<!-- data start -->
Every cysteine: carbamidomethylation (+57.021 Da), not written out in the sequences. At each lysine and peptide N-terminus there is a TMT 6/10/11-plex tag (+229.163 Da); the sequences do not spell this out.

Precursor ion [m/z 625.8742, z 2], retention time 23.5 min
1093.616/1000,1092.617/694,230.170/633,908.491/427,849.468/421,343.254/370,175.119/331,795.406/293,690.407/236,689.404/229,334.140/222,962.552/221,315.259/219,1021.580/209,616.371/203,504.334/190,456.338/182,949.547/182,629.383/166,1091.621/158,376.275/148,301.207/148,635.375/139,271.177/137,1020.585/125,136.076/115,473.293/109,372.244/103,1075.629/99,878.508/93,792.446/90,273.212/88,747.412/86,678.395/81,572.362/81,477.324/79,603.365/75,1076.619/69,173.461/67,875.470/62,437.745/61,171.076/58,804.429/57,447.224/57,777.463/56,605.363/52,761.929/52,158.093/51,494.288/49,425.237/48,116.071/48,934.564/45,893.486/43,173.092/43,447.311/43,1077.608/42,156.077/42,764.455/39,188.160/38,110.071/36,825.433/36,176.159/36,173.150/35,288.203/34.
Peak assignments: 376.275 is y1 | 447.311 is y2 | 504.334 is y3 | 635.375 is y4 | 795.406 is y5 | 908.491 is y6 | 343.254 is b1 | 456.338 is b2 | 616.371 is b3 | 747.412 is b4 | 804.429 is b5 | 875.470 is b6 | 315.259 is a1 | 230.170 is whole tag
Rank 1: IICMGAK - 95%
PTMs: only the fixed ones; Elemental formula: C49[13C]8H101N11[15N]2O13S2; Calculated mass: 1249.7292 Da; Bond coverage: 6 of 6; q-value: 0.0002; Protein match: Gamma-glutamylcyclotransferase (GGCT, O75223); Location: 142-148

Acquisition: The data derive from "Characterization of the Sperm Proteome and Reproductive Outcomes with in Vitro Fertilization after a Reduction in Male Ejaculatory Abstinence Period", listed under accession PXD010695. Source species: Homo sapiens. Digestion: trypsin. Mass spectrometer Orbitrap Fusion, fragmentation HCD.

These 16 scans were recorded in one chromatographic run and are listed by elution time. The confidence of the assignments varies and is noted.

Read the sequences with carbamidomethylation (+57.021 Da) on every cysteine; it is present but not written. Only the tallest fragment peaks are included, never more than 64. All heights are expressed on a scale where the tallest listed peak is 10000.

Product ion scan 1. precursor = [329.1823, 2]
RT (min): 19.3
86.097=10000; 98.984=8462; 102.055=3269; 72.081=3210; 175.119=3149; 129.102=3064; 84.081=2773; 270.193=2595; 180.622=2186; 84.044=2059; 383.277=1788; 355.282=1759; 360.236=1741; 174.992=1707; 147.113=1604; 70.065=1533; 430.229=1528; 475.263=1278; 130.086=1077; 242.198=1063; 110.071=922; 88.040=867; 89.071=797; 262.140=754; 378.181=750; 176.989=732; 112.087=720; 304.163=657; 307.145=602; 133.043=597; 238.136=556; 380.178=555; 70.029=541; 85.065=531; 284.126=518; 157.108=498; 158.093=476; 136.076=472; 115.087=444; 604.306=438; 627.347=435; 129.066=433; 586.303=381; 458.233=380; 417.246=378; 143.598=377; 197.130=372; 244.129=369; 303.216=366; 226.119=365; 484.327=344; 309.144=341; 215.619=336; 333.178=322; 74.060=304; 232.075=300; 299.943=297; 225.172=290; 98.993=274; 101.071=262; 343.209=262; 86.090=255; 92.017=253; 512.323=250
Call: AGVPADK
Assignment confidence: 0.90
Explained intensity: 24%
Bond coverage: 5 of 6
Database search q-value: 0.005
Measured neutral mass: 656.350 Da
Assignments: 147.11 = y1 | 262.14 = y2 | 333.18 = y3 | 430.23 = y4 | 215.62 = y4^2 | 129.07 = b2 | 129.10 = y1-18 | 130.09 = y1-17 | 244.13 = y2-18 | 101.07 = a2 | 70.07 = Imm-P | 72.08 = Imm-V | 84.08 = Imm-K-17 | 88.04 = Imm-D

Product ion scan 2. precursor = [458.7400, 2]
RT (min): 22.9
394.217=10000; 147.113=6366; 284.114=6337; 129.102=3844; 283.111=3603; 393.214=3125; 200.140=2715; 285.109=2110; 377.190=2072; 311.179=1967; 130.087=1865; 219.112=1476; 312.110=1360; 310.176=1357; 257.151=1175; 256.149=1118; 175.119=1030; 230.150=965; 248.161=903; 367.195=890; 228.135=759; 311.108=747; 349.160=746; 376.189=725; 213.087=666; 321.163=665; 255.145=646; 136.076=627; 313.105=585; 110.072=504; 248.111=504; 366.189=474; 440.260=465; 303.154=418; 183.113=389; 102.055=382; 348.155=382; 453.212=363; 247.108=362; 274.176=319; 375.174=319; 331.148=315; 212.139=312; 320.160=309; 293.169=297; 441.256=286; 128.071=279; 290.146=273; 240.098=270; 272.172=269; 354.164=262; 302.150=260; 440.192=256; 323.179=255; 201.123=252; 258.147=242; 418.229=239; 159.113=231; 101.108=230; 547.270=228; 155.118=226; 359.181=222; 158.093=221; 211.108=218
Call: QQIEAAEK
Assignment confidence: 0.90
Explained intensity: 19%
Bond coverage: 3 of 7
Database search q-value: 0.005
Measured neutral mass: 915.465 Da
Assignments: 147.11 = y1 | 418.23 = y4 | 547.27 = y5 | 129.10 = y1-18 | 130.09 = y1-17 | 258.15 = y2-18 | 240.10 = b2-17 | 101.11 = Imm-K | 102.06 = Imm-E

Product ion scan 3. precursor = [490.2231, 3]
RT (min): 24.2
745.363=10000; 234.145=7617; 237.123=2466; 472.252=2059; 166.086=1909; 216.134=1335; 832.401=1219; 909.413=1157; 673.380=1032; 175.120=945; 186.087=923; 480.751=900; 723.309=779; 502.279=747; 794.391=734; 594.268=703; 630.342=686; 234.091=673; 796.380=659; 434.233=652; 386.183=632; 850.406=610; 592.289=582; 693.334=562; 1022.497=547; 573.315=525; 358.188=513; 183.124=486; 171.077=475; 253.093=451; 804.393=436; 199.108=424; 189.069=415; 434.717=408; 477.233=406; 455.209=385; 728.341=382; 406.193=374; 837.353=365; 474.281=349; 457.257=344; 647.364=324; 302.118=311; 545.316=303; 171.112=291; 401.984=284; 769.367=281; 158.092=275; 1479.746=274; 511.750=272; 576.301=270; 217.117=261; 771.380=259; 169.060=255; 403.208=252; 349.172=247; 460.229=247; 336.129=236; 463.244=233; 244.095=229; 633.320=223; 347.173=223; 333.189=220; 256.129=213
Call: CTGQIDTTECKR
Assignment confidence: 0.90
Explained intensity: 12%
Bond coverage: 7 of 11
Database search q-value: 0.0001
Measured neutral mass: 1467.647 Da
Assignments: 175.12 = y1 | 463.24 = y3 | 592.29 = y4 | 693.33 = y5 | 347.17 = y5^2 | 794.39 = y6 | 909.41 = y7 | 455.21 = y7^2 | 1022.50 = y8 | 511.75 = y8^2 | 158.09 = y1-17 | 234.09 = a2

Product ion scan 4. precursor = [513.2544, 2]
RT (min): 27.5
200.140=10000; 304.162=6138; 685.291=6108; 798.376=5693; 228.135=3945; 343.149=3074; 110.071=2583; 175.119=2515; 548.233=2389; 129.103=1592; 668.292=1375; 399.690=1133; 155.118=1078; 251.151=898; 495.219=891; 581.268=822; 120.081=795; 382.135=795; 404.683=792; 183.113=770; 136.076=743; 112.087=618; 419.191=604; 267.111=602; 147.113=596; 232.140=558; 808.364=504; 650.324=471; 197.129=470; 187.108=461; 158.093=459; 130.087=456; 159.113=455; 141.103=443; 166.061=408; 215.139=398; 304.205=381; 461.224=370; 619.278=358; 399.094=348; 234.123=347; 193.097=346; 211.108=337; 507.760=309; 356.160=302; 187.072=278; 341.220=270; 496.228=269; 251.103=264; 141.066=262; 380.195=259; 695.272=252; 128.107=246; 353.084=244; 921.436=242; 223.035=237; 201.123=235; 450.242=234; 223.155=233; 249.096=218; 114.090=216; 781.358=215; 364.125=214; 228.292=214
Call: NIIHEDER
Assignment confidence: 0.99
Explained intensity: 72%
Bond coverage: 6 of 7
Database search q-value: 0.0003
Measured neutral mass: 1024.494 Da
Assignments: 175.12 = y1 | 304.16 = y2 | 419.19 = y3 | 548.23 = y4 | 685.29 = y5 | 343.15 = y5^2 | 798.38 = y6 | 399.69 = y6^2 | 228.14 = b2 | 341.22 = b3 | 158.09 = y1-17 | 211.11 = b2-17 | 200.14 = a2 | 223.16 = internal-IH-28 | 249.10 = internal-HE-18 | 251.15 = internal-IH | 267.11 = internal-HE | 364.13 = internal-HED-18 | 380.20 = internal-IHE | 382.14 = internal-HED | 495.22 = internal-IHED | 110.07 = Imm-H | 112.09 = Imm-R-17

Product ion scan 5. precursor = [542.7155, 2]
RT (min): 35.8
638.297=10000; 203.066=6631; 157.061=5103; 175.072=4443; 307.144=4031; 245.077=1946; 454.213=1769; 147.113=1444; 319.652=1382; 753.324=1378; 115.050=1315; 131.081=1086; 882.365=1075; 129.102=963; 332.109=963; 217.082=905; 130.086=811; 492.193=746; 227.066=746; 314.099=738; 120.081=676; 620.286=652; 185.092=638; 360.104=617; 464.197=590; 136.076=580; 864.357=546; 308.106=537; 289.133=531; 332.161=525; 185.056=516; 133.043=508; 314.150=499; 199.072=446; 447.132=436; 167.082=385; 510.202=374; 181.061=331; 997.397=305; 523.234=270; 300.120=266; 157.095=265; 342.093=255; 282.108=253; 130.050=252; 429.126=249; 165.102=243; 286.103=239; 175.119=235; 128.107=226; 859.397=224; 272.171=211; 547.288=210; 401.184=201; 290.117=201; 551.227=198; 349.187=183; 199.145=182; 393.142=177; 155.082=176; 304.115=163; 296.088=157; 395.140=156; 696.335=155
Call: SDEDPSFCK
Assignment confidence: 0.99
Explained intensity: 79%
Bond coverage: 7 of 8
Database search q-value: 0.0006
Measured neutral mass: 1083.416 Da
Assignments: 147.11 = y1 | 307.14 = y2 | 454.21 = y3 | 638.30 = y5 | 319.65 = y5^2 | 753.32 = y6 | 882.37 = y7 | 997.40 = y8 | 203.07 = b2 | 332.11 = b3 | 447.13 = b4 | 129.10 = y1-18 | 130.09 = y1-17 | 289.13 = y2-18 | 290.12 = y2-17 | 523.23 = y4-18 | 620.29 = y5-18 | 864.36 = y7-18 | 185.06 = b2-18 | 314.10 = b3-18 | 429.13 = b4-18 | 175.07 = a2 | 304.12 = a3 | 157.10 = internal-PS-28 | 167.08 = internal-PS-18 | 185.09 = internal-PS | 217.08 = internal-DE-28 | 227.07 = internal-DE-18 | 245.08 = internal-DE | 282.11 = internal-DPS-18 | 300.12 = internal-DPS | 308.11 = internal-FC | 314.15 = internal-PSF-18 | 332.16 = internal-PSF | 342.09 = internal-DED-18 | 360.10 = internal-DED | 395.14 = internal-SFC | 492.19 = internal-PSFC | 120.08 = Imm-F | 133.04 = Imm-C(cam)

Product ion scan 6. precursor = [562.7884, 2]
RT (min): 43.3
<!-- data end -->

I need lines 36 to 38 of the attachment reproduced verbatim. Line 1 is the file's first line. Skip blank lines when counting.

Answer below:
Bond coverage: 7 of 11
Database search q-value: 0.0001
Measured neutral mass: 1467.647 Da